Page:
Following a public angry exchange with Naomi Klein, Reut team leader Eran Shayshon writes an op-ed in Haaretz in which he unravels the true dynamic generated by Klein which damages the quest for a two-state solution.
Eran Shayshon, 03/28/10, Haaretz
Several weeks ago, my colleagues and I at the Reut Institute published a comprehensive report on the growing efforts to delegitimize Israel. Discussing our report on Canadian radio, I mentioned the writer and political activist Naomi Klein - an internationally prominent speaker for the Boycott, Divestment and Sanctions campaign against Israel - as one of a few notable individuals in Toronto who promote Israel's delegitimization. Klein soon published a vitriolic denial, which turned into an angry exchange published on a U.S.-based blog.
Klein's main argument was that I was attempting to equate "non-violent tactics like BDS with a military campaign to destroy Israel." Thus, Klein accused me of lying when I said she intended to delegitimize Israel and challenged me to search her writings for evidence to prove it, publicly proclaiming I would find nothing.
Well, I did find something. In my response to Klein, I argued that despite never explicitly rejecting Israel's right to exist, the fact that in her work, she singles Israel out, demonizes it, calls it a perpetrator of apartheid, and suggests it was born in sin, leaves little room for doubt regarding her intentions. Moreover, on at least one occasion a few months ago, Klein wondered publicly, "How about a one-state solution?"
The rest of the exchange, and Klein herself, are largely insignificant in light of the greater phenomena at work. However, by taking Naomi Klein as a metaphor, we can unravel the core of a broader dynamic - "Kleinism," if you will - which damages the quest for a two-state solution.
"Kleinism" represents a simplistic, artificial view of the Israeli-Palestinian conflict that has led many who consider themselves human-rights activists to focus their criticism nearly exclusively on Israel. It brands Israel as the new apartheid state, so it can do no right and its adversaries no wrong. It frames Israel as uninterested in peace or in ending the occupation. It ignores any structural obstacles to peace unrelated to Israel, the most obvious being the sharp divisions among the Palestinians.
Thus, "Kleinists" seem to have concluded that one-sided criticism of Israel is the best way to promote peace, and that pressurizing the state with all available means, including BDS, is both legitimate and effective.
As a result, Israel's branding as a violent, aggressive and discriminatory state is increasingly gaining traction. Consequently, the entire political model of Israel as a Jewish state is framed as inherently immoral. Israel is compared with South Africa's apartheid regime with such persistence and intensity that many seem not to be concerned by the fundamental differences between the two cases, and call for a one-state solution based on the South African formula of "one man, one vote."
This dynamic is well exploited by the "network of resistance" - primarily Iran and its clients Hezbollah and Hamas, which have adopted a strategy that targets Israel's political and economic standing. In recent years, these groups seem to have inverted their position toward the Israeli occupation, coming to view it as a strategic asset, believing that continued Israeli control over the Palestinian population will create an "overstretch" between the Jewish identity of the state, its democratic values, its territory, and demographic trends, all of which will lead to Israel's implosion. Therefore, these groups have consistently sabotaged the political process via terrorism and thwarted Israeli attempts to unilaterally separate from the Palestinians.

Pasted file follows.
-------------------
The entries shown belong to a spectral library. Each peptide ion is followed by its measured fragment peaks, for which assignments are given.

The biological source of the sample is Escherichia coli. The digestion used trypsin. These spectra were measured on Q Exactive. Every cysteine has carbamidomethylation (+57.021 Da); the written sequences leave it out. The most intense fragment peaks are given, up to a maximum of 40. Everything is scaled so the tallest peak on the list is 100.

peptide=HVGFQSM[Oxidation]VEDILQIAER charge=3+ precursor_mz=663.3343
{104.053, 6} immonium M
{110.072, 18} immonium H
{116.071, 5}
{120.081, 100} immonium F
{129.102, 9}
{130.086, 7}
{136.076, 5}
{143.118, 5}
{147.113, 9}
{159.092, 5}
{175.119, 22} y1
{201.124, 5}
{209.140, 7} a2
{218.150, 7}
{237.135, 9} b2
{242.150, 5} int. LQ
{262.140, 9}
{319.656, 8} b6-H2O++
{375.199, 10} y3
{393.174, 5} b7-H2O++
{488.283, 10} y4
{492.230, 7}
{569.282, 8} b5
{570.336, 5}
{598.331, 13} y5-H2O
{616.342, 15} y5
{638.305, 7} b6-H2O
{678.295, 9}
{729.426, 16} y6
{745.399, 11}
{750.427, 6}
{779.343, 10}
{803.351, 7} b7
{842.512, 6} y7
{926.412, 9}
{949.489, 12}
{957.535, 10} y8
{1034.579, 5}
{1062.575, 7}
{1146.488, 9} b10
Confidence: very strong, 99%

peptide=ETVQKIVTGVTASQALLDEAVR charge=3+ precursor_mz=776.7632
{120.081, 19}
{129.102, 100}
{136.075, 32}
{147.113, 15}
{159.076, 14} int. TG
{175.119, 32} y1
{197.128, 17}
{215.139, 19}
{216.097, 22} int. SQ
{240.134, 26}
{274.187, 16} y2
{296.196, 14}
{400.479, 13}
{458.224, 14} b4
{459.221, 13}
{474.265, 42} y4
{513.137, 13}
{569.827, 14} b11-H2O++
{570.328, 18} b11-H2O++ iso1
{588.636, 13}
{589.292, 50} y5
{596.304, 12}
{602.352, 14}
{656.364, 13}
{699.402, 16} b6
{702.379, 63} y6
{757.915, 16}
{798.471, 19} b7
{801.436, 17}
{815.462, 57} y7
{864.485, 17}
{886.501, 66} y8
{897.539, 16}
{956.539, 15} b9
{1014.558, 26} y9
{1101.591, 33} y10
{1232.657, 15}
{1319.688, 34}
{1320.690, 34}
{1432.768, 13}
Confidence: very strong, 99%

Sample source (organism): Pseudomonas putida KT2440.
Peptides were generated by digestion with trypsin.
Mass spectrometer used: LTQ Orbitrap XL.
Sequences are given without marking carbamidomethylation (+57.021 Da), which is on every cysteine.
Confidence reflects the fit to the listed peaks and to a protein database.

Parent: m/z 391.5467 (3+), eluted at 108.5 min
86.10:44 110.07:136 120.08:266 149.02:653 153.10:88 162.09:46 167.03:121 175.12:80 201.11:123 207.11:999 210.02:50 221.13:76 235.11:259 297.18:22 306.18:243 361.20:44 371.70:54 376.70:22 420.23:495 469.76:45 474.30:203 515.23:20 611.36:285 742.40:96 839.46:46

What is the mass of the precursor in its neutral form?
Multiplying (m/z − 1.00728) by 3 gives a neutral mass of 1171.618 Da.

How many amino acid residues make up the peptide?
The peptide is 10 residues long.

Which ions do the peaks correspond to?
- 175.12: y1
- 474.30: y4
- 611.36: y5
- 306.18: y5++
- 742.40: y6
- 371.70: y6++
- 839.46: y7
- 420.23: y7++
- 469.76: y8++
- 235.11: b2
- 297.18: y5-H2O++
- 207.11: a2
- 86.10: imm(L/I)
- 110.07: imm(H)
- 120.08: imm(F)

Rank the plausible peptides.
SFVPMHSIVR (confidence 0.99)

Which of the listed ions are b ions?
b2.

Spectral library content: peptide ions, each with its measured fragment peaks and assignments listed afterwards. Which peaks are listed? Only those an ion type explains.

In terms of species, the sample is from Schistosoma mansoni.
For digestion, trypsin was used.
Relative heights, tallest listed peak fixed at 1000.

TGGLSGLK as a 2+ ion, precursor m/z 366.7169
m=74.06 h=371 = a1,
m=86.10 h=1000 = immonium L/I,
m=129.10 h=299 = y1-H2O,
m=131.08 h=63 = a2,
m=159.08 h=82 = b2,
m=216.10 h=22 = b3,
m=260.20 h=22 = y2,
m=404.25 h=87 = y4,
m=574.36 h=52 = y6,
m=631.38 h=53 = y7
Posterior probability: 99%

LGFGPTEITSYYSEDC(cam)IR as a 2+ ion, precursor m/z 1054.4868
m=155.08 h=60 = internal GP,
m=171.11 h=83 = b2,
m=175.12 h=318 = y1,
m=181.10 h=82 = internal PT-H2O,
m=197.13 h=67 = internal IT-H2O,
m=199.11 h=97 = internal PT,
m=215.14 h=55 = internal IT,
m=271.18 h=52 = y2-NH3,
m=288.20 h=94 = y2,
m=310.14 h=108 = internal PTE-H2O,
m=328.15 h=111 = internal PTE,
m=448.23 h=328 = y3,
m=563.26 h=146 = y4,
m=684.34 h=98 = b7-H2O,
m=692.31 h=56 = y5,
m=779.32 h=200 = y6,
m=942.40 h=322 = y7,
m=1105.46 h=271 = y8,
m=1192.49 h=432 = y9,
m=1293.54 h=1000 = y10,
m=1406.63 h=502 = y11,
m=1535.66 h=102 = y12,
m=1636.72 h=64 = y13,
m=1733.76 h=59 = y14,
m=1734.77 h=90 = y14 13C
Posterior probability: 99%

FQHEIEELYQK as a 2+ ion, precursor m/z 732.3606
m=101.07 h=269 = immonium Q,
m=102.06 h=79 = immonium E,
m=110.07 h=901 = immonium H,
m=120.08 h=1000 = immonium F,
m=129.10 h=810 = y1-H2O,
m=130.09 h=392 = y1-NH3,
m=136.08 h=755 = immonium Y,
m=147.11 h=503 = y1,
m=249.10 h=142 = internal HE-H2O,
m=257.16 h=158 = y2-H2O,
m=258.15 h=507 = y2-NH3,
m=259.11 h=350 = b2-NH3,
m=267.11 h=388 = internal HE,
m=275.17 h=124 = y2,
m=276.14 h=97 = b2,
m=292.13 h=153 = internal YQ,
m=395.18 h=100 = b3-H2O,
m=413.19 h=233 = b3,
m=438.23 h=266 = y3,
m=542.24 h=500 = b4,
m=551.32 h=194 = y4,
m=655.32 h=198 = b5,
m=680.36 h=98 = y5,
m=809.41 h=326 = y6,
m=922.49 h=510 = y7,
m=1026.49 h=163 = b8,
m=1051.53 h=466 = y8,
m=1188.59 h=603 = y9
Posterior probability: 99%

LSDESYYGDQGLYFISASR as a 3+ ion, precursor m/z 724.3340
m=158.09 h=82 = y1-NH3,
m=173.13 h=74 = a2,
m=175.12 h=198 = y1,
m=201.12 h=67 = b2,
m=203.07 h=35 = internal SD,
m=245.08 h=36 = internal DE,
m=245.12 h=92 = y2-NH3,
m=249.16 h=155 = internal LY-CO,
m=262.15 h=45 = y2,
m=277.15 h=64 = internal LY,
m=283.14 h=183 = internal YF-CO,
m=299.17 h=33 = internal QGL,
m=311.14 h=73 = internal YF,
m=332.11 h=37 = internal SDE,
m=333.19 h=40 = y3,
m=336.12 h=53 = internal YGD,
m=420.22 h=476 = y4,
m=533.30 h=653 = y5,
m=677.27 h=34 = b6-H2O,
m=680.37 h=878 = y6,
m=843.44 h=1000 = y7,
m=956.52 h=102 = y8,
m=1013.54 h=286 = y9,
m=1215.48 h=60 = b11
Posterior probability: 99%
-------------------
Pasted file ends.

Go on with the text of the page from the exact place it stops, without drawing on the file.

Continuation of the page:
Israel thus finds itself stuck between a rock and a hard place. On the one hand, the country suffers from the permanent military threat posed by the network of resistance, which impedes the political process and threatens to frustrate the paradigm of the two-state solution. On the other hand, Israel is framed in the West as ill-willed and illegitimate, in keeping with purportedly "moral" and "liberal" values, which promote the one-state threat.
Whether intentionally or not, the upshot of these processes is that some human rights activists are aligning with fundamentalist Islamists against Israel. One particularly bizarre example of how these groups' values conflict - differences that melt away when it comes to Israel - is the annual gay rights march against "the Israeli Apartheid," which has taken place twice now in Toronto, while homosexuals are being hanged in Tehran and forced to flee Gaza for Tel Aviv.
It may be that many BDS supporters are genuinely looking to change Israel's policies from a human rights perspective, and do not seek to delegitimize Israel. Indeed, such criticism is important and legitimate, even when harsh and sometimes even when unfair. Yet, the idea of precipitating Israel's capitulation using the model that brought down South Africa's racist regime - which is the conceptual and strategic core of the BDS campaign - is simplistic and unfounded and is likely to cause more human misery, chaos and bloodshed.
We should not be misled by "Kleinist" terminology. Those who really care about justice, peace, human rights and international law should reject the superficial apartheid diagnosis and its accompanying disastrous prognosis. Instead, it is those in both Israel and Palestine who promote the principle of two states for two peoples who could eventually bring about a true and stable peace in accordance with international law. It is we who encourage national, civil and human rights. It is we, and not those who demonize one side, reinforce intransigence and weaken the two-state movement by promoting unrealistic and destructive solutions.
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